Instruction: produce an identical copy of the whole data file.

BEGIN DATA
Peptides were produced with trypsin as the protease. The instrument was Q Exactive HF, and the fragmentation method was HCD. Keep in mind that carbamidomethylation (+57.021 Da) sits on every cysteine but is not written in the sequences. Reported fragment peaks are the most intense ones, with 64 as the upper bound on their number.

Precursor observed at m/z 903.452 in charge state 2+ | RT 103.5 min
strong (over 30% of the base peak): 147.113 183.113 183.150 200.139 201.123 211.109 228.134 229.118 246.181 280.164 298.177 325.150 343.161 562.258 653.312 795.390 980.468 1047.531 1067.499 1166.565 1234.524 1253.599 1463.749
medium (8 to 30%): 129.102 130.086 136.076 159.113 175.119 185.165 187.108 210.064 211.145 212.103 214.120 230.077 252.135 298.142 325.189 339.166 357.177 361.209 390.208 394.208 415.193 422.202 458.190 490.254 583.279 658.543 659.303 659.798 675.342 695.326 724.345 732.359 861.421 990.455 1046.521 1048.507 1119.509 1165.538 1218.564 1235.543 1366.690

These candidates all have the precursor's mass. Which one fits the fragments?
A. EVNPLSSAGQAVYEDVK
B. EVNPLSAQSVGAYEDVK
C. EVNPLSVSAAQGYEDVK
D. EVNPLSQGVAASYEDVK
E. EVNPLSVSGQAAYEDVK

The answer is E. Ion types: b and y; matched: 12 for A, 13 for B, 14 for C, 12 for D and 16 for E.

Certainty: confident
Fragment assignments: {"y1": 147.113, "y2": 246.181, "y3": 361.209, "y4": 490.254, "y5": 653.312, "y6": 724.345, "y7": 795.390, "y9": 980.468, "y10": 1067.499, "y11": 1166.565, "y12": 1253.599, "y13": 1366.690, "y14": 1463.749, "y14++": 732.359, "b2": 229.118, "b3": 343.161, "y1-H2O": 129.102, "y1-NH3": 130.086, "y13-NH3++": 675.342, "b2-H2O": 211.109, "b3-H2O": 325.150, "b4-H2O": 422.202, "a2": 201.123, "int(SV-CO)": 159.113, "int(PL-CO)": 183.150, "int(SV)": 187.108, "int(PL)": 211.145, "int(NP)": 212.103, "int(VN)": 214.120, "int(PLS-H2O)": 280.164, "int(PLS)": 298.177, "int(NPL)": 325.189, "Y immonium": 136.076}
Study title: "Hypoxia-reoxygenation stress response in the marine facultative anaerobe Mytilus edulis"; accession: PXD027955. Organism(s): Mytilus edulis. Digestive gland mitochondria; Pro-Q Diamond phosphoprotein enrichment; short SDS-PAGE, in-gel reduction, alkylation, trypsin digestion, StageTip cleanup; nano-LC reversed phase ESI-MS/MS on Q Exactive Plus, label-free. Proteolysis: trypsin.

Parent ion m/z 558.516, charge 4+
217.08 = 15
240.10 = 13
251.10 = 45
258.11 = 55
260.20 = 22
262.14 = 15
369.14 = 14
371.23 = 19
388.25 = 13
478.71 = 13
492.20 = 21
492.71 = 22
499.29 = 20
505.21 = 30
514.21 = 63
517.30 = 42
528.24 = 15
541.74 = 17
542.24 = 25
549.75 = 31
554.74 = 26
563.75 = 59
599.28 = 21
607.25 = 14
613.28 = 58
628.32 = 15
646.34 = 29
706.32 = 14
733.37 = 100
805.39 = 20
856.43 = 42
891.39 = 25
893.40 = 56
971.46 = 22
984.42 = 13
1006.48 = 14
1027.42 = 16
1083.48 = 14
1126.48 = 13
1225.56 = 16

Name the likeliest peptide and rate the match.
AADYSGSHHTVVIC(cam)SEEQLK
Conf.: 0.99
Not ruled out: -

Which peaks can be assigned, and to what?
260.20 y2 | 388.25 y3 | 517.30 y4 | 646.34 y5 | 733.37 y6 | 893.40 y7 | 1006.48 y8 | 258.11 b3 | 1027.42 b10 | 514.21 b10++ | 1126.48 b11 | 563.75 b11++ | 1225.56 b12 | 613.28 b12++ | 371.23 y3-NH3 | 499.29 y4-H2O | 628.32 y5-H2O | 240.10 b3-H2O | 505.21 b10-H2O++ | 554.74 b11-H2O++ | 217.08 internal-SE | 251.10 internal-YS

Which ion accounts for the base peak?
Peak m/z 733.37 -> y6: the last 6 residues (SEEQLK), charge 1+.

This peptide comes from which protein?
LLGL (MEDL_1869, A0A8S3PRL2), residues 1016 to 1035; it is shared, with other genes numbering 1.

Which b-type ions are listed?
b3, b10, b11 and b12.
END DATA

Peptides were produced with trypsin as the protease. The instrument was Q Exactive HF, and the fragmentation method was HCD. Keep in mind that carbamidomethylation (+57.021 Da) sits on every cysteine but is not written in the sequences. Reported fragment peaks are the most intense ones, with 64 as the upper bound on their number.

Precursor observed at m/z 903.452 in charge state 2+ | RT 103.5 min
strong (over 30% of the base peak): 147.113 183.113 183.150 200.139 201.123 211.109 228.134 229.118 246.181 280.164 298.177 325.150 343.161 562.258 653.312 795.390 980.468 1047.531 1067.499 1166.565 1234.524 1253.599 1463.749
medium (8 to 30%): 129.102 130.086 136.076 159.113 175.119 185.165 187.108 210.064 211.145 212.103 214.120 230.077 252.135 298.142 325.189 339.166 357.177 361.209 390.208 394.208 415.193 422.202 458.190 490.254 583.279 658.543 659.303 659.798 675.342 695.326 724.345 732.359 861.421 990.455 1046.521 1048.507 1119.509 1165.538 1218.564 1235.543 1366.690

These candidates all have the precursor's mass. Which one fits the fragments?
A. EVNPLSSAGQAVYEDVK
B. EVNPLSAQSVGAYEDVK
C. EVNPLSVSAAQGYEDVK
D. EVNPLSQGVAASYEDVK
E. EVNPLSVSGQAAYEDVK

The answer is E. Ion types: b and y; matched: 12 for A, 13 for B, 14 for C, 12 for D and 16 for E.

Certainty: confident
Fragment assignments: {"y1": 147.113, "y2": 246.181, "y3": 361.209, "y4": 490.254, "y5": 653.312, "y6": 724.345, "y7": 795.390, "y9": 980.468, "y10": 1067.499, "y11": 1166.565, "y12": 1253.599, "y13": 1366.690, "y14": 1463.749, "y14++": 732.359, "b2": 229.118, "b3": 343.161, "y1-H2O": 129.102, "y1-NH3": 130.086, "y13-NH3++": 675.342, "b2-H2O": 211.109, "b3-H2O": 325.150, "b4-H2O": 422.202, "a2": 201.123, "int(SV-CO)": 159.113, "int(PL-CO)": 183.150, "int(SV)": 187.108, "int(PL)": 211.145, "int(NP)": 212.103, "int(VN)": 214.120, "int(PLS-H2O)": 280.164, "int(PLS)": 298.177, "int(NPL)": 325.189, "Y immonium": 136.076}
Study title: "Hypoxia-reoxygenation stress response in the marine facultative anaerobe Mytilus edulis"; accession: PXD027955. Organism(s): Mytilus edulis. Digestive gland mitochondria; Pro-Q Diamond phosphoprotein enrichment; short SDS-PAGE, in-gel reduction, alkylation, trypsin digestion, StageTip cleanup; nano-LC reversed phase ESI-MS/MS on Q Exactive Plus, label-free. Proteolysis: trypsin.

Parent ion m/z 558.516, charge 4+
217.08 = 15
240.10 = 13
251.10 = 45
258.11 = 55
260.20 = 22
262.14 = 15
369.14 = 14
371.23 = 19
388.25 = 13
478.71 = 13
492.20 = 21
492.71 = 22
499.29 = 20
505.21 = 30
514.21 = 63
517.30 = 42
528.24 = 15
541.74 = 17
542.24 = 25
549.75 = 31
554.74 = 26
563.75 = 59
599.28 = 21
607.25 = 14
613.28 = 58
628.32 = 15
646.34 = 29
706.32 = 14
733.37 = 100
805.39 = 20
856.43 = 42
891.39 = 25
893.40 = 56
971.46 = 22
984.42 = 13
1006.48 = 14
1027.42 = 16
1083.48 = 14
1126.48 = 13
1225.56 = 16

Name the likeliest peptide and rate the match.
AADYSGSHHTVVIC(cam)SEEQLK
Conf.: 0.99
Not ruled out: -

Which peaks can be assigned, and to what?
260.20 y2 | 388.25 y3 | 517.30 y4 | 646.34 y5 | 733.37 y6 | 893.40 y7 | 1006.48 y8 | 258.11 b3 | 1027.42 b10 | 514.21 b10++ | 1126.48 b11 | 563.75 b11++ | 1225.56 b12 | 613.28 b12++ | 371.23 y3-NH3 | 499.29 y4-H2O | 628.32 y5-H2O | 240.10 b3-H2O | 505.21 b10-H2O++ | 554.74 b11-H2O++ | 217.08 internal-SE | 251.10 internal-YS

Which ion accounts for the base peak?
Peak m/z 733.37 -> y6: the last 6 residues (SEEQLK), charge 1+.

This peptide comes from which protein?
LLGL (MEDL_1869, A0A8S3PRL2), residues 1016 to 1035; it is shared, with other genes numbering 1.

Which b-type ions are listed?
b3, b10, b11 and b12.